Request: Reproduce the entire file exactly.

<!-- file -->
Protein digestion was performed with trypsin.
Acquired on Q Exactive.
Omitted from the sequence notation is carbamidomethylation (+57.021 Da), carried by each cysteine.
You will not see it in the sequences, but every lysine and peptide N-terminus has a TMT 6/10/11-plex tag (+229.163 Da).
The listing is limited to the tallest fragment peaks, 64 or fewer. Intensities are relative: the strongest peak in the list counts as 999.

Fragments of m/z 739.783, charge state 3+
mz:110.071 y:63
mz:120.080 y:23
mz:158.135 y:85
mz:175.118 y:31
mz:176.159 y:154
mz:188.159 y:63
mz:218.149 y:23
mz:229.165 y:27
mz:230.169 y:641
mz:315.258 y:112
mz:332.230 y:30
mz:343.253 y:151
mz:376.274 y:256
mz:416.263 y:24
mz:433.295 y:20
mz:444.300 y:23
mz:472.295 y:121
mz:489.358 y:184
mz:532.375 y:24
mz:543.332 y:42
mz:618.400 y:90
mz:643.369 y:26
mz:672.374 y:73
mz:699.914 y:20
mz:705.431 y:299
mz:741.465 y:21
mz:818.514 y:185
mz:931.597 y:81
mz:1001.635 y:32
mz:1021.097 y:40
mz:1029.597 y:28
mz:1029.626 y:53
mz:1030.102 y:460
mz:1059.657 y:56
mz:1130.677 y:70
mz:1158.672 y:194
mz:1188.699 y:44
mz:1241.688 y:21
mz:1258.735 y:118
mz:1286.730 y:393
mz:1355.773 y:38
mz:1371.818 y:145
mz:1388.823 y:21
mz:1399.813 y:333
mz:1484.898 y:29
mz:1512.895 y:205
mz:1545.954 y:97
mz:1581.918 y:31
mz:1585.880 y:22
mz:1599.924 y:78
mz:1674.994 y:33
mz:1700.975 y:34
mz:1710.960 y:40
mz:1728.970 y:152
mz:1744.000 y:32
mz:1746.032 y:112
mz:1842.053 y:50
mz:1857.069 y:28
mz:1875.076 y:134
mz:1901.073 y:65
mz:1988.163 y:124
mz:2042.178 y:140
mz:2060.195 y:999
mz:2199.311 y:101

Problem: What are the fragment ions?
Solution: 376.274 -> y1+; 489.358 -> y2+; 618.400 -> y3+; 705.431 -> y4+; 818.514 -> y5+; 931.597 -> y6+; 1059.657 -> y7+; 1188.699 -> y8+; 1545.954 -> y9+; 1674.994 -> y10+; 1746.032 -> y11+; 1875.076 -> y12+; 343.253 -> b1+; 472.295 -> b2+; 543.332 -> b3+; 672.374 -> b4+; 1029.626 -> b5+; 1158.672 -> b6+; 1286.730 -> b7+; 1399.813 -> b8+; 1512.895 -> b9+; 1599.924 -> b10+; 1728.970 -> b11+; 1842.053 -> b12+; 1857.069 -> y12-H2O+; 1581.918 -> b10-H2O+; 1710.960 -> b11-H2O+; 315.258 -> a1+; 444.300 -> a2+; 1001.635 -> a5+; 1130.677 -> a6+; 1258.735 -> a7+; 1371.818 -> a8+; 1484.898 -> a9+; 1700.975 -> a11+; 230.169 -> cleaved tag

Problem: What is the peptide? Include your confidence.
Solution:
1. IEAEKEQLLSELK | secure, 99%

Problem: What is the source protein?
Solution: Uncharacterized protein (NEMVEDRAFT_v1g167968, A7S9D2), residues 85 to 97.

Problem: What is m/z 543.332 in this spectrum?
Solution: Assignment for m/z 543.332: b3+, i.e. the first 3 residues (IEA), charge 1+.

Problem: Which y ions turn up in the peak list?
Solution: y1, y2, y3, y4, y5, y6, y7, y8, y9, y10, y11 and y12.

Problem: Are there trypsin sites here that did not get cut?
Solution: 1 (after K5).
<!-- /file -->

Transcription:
Protein digestion was performed with trypsin.
Acquired on Q Exactive.
Omitted from the sequence notation is carbamidomethylation (+57.021 Da), carried by each cysteine.
You will not see it in the sequences, but every lysine and peptide N-terminus has a TMT 6/10/11-plex tag (+229.163 Da).
The listing is limited to the tallest fragment peaks, 64 or fewer. Intensities are relative: the strongest peak in the list counts as 999.

Fragments of m/z 739.783, charge state 3+
mz:110.071 y:63
mz:120.080 y:23
mz:158.135 y:85
mz:175.118 y:31
mz:176.159 y:154
mz:188.159 y:63
mz:218.149 y:23
mz:229.165 y:27
mz:230.169 y:641
mz:315.258 y:112
mz:332.230 y:30
mz:343.253 y:151
mz:376.274 y:256
mz:416.263 y:24
mz:433.295 y:20
mz:444.300 y:23
mz:472.295 y:121
mz:489.358 y:184
mz:532.375 y:24
mz:543.332 y:42
mz:618.400 y:90
mz:643.369 y:26
mz:672.374 y:73
mz:699.914 y:20
mz:705.431 y:299
mz:741.465 y:21
mz:818.514 y:185
mz:931.597 y:81
mz:1001.635 y:32
mz:1021.097 y:40
mz:1029.597 y:28
mz:1029.626 y:53
mz:1030.102 y:460
mz:1059.657 y:56
mz:1130.677 y:70
mz:1158.672 y:194
mz:1188.699 y:44
mz:1241.688 y:21
mz:1258.735 y:118
mz:1286.730 y:393
mz:1355.773 y:38
mz:1371.818 y:145
mz:1388.823 y:21
mz:1399.813 y:333
mz:1484.898 y:29
mz:1512.895 y:205
mz:1545.954 y:97
mz:1581.918 y:31
mz:1585.880 y:22
mz:1599.924 y:78
mz:1674.994 y:33
mz:1700.975 y:34
mz:1710.960 y:40
mz:1728.970 y:152
mz:1744.000 y:32
mz:1746.032 y:112
mz:1842.053 y:50
mz:1857.069 y:28
mz:1875.076 y:134
mz:1901.073 y:65
mz:1988.163 y:124
mz:2042.178 y:140
mz:2060.195 y:999
mz:2199.311 y:101

Problem: What are the fragment ions?
Solution: 376.274 -> y1+; 489.358 -> y2+; 618.400 -> y3+; 705.431 -> y4+; 818.514 -> y5+; 931.597 -> y6+; 1059.657 -> y7+; 1188.699 -> y8+; 1545.954 -> y9+; 1674.994 -> y10+; 1746.032 -> y11+; 1875.076 -> y12+; 343.253 -> b1+; 472.295 -> b2+; 543.332 -> b3+; 672.374 -> b4+; 1029.626 -> b5+; 1158.672 -> b6+; 1286.730 -> b7+; 1399.813 -> b8+; 1512.895 -> b9+; 1599.924 -> b10+; 1728.970 -> b11+; 1842.053 -> b12+; 1857.069 -> y12-H2O+; 1581.918 -> b10-H2O+; 1710.960 -> b11-H2O+; 315.258 -> a1+; 444.300 -> a2+; 1001.635 -> a5+; 1130.677 -> a6+; 1258.735 -> a7+; 1371.818 -> a8+; 1484.898 -> a9+; 1700.975 -> a11+; 230.169 -> cleaved tag

Problem: What is the peptide? Include your confidence.
Solution:
1. IEAEKEQLLSELK | secure, 99%

Problem: What is the source protein?
Solution: Uncharacterized protein (NEMVEDRAFT_v1g167968, A7S9D2), residues 85 to 97.

Problem: What is m/z 543.332 in this spectrum?
Solution: Assignment for m/z 543.332: b3+, i.e. the first 3 residues (IEA), charge 1+.

Problem: Which y ions turn up in the peak list?
Solution: y1, y2, y3, y4, y5, y6, y7, y8, y9, y10, y11 and y12.

Problem: Are there trypsin sites here that did not get cut?
Solution: 1 (after K5).